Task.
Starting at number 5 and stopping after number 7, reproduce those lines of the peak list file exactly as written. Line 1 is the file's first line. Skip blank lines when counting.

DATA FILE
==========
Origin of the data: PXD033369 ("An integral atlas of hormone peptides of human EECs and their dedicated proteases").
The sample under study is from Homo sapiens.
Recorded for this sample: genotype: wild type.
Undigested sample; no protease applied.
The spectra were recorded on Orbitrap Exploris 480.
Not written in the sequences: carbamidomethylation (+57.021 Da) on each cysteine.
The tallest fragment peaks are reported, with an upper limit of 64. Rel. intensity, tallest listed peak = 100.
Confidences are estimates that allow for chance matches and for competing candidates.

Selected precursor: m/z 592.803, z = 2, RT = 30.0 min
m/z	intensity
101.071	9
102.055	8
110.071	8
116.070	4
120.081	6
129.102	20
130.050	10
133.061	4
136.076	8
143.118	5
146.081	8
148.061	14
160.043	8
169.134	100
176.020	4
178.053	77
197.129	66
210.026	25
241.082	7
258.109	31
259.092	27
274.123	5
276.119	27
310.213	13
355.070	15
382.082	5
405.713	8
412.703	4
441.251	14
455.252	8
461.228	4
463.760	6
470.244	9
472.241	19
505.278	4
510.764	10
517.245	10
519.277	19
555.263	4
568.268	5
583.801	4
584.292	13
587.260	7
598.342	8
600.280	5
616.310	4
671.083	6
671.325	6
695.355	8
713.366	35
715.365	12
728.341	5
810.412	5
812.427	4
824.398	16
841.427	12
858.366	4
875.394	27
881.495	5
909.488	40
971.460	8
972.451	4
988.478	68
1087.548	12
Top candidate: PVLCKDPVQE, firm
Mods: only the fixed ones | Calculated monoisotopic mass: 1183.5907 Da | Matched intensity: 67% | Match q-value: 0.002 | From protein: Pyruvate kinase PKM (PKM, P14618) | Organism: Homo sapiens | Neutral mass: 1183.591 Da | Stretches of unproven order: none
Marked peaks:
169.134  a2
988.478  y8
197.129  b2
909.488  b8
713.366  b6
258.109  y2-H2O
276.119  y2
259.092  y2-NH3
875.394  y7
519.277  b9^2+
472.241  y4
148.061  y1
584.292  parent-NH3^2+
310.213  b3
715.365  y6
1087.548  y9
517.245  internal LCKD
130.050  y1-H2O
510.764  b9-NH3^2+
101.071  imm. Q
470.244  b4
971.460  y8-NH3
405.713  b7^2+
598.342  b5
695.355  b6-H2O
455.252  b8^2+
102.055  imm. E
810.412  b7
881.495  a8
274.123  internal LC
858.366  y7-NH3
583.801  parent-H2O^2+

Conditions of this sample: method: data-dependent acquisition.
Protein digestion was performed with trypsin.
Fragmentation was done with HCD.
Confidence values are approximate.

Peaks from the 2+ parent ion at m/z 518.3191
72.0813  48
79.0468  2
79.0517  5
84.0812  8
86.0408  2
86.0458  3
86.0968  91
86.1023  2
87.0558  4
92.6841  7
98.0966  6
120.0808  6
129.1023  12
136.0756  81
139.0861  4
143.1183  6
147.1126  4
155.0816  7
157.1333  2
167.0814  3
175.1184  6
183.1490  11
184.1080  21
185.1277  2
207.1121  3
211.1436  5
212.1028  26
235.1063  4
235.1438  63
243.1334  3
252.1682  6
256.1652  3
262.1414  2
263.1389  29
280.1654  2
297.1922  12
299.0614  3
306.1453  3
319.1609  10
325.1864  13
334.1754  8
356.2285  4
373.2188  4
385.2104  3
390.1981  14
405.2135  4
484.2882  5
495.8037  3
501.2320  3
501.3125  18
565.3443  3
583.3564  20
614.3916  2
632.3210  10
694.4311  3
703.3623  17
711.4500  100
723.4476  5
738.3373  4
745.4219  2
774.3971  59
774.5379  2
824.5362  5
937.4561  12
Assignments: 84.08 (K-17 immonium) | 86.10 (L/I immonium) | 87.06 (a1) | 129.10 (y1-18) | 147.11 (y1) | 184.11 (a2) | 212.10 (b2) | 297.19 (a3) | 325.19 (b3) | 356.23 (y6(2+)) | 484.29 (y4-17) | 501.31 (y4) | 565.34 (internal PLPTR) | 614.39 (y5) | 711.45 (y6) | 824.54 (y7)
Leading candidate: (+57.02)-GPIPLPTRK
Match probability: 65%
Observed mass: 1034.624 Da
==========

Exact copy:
The spectra were recorded on Orbitrap Exploris 480.
Not written in the sequences: carbamidomethylation (+57.021 Da) on each cysteine.
The tallest fragment peaks are reported, with an upper limit of 64. Rel. intensity, tallest listed peak = 100.